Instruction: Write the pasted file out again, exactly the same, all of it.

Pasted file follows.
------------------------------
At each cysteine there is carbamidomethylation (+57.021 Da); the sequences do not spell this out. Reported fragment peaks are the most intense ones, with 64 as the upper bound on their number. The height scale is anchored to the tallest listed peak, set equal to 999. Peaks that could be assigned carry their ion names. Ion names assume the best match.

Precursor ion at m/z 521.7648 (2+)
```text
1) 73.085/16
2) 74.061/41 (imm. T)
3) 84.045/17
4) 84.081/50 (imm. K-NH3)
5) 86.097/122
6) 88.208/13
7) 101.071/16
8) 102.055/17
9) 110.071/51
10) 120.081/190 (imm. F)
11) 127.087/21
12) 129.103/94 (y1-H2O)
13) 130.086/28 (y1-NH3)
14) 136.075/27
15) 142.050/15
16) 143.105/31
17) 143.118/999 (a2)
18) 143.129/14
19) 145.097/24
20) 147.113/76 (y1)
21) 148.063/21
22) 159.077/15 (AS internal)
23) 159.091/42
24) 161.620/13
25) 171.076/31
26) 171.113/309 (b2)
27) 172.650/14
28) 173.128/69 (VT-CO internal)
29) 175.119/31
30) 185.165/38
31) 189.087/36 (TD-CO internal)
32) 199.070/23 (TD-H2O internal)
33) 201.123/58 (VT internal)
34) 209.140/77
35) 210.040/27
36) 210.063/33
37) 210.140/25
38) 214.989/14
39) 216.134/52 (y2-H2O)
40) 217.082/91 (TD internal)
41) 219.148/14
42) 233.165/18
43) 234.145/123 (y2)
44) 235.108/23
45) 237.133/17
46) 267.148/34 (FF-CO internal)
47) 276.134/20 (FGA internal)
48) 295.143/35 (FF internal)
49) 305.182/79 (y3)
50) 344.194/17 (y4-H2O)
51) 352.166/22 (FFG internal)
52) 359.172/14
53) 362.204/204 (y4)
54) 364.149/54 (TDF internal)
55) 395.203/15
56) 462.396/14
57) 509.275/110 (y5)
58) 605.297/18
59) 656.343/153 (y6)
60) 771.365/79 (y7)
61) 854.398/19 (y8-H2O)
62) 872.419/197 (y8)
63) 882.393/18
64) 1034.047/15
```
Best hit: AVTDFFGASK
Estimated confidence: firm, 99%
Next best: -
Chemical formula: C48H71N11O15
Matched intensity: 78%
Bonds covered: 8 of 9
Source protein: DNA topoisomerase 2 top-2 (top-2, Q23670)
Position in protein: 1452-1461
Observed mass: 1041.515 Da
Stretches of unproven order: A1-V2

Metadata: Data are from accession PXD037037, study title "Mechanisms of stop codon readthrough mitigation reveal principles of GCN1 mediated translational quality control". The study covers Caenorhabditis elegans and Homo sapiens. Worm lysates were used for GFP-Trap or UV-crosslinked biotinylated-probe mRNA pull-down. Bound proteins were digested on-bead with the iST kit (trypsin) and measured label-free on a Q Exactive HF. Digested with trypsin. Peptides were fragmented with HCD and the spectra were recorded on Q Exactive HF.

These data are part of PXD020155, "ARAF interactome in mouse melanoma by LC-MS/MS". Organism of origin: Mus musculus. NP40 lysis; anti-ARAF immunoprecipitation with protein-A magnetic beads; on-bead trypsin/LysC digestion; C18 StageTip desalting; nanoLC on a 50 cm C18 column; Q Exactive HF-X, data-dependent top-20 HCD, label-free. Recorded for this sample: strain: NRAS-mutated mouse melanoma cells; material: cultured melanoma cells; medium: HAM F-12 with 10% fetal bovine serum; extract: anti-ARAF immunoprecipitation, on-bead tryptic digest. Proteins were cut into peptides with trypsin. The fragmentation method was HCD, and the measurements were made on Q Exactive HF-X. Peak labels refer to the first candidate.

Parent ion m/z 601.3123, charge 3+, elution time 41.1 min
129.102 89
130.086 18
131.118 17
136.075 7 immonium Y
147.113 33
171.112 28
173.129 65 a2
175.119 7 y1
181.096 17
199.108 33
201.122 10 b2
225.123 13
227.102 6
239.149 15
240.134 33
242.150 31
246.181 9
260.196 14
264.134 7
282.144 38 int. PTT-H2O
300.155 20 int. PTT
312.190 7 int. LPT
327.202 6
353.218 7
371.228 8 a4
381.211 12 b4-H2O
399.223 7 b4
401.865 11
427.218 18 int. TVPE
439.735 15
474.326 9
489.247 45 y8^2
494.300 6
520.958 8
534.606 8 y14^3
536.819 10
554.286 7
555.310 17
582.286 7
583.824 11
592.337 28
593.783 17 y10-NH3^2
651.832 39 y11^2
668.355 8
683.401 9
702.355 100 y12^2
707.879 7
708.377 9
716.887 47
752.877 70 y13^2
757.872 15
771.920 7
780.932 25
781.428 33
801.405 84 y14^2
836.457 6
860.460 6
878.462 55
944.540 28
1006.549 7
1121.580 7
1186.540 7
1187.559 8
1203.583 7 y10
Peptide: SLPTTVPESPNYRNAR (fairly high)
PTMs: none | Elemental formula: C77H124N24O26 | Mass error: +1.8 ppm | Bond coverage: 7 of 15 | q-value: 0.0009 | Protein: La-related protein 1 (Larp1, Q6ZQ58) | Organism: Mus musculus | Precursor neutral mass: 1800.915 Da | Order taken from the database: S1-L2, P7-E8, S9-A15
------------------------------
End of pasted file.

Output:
At each cysteine there is carbamidomethylation (+57.021 Da); the sequences do not spell this out. Reported fragment peaks are the most intense ones, with 64 as the upper bound on their number. The height scale is anchored to the tallest listed peak, set equal to 999. Peaks that could be assigned carry their ion names. Ion names assume the best match.

Precursor ion at m/z 521.7648 (2+)
```text
1) 73.085/16
2) 74.061/41 (imm. T)
3) 84.045/17
4) 84.081/50 (imm. K-NH3)
5) 86.097/122
6) 88.208/13
7) 101.071/16
8) 102.055/17
9) 110.071/51
10) 120.081/190 (imm. F)
11) 127.087/21
12) 129.103/94 (y1-H2O)
13) 130.086/28 (y1-NH3)
14) 136.075/27
15) 142.050/15
16) 143.105/31
17) 143.118/999 (a2)
18) 143.129/14
19) 145.097/24
20) 147.113/76 (y1)
21) 148.063/21
22) 159.077/15 (AS internal)
23) 159.091/42
24) 161.620/13
25) 171.076/31
26) 171.113/309 (b2)
27) 172.650/14
28) 173.128/69 (VT-CO internal)
29) 175.119/31
30) 185.165/38
31) 189.087/36 (TD-CO internal)
32) 199.070/23 (TD-H2O internal)
33) 201.123/58 (VT internal)
34) 209.140/77
35) 210.040/27
36) 210.063/33
37) 210.140/25
38) 214.989/14
39) 216.134/52 (y2-H2O)
40) 217.082/91 (TD internal)
41) 219.148/14
42) 233.165/18
43) 234.145/123 (y2)
44) 235.108/23
45) 237.133/17
46) 267.148/34 (FF-CO internal)
47) 276.134/20 (FGA internal)
48) 295.143/35 (FF internal)
49) 305.182/79 (y3)
50) 344.194/17 (y4-H2O)
51) 352.166/22 (FFG internal)
52) 359.172/14
53) 362.204/204 (y4)
54) 364.149/54 (TDF internal)
55) 395.203/15
56) 462.396/14
57) 509.275/110 (y5)
58) 605.297/18
59) 656.343/153 (y6)
60) 771.365/79 (y7)
61) 854.398/19 (y8-H2O)
62) 872.419/197 (y8)
63) 882.393/18
64) 1034.047/15
```
Best hit: AVTDFFGASK
Estimated confidence: firm, 99%
Next best: -
Chemical formula: C48H71N11O15
Matched intensity: 78%
Bonds covered: 8 of 9
Source protein: DNA topoisomerase 2 top-2 (top-2, Q23670)
Position in protein: 1452-1461
Observed mass: 1041.515 Da
Stretches of unproven order: A1-V2

Metadata: Data are from accession PXD037037, study title "Mechanisms of stop codon readthrough mitigation reveal principles of GCN1 mediated translational quality control". The study covers Caenorhabditis elegans and Homo sapiens. Worm lysates were used for GFP-Trap or UV-crosslinked biotinylated-probe mRNA pull-down. Bound proteins were digested on-bead with the iST kit (trypsin) and measured label-free on a Q Exactive HF. Digested with trypsin. Peptides were fragmented with HCD and the spectra were recorded on Q Exactive HF.

These data are part of PXD020155, "ARAF interactome in mouse melanoma by LC-MS/MS". Organism of origin: Mus musculus. NP40 lysis; anti-ARAF immunoprecipitation with protein-A magnetic beads; on-bead trypsin/LysC digestion; C18 StageTip desalting; nanoLC on a 50 cm C18 column; Q Exactive HF-X, data-dependent top-20 HCD, label-free. Recorded for this sample: strain: NRAS-mutated mouse melanoma cells; material: cultured melanoma cells; medium: HAM F-12 with 10% fetal bovine serum; extract: anti-ARAF immunoprecipitation, on-bead tryptic digest. Proteins were cut into peptides with trypsin. The fragmentation method was HCD, and the measurements were made on Q Exactive HF-X. Peak labels refer to the first candidate.

Parent ion m/z 601.3123, charge 3+, elution time 41.1 min
129.102 89
130.086 18
131.118 17
136.075 7 immonium Y
147.113 33
171.112 28
173.129 65 a2
175.119 7 y1
181.096 17
199.108 33
201.122 10 b2
225.123 13
227.102 6
239.149 15
240.134 33
242.150 31
246.181 9
260.196 14
264.134 7
282.144 38 int. PTT-H2O
300.155 20 int. PTT
312.190 7 int. LPT
327.202 6
353.218 7
371.228 8 a4
381.211 12 b4-H2O
399.223 7 b4
401.865 11
427.218 18 int. TVPE
439.735 15
474.326 9
489.247 45 y8^2
494.300 6
520.958 8
534.606 8 y14^3
536.819 10
554.286 7
555.310 17
582.286 7
583.824 11
592.337 28
593.783 17 y10-NH3^2
651.832 39 y11^2
668.355 8
683.401 9
702.355 100 y12^2
707.879 7
708.377 9
716.887 47
752.877 70 y13^2
757.872 15
771.920 7
780.932 25
781.428 33
801.405 84 y14^2
836.457 6
860.460 6
878.462 55
944.540 28
1006.549 7
1121.580 7
1186.540 7
1187.559 8
1203.583 7 y10
Peptide: SLPTTVPESPNYRNAR (fairly high)
PTMs: none | Elemental formula: C77H124N24O26 | Mass error: +1.8 ppm | Bond coverage: 7 of 15 | q-value: 0.0009 | Protein: La-related protein 1 (Larp1, Q6ZQ58) | Organism: Mus musculus | Precursor neutral mass: 1800.915 Da | Order taken from the database: S1-L2, P7-E8, S9-A15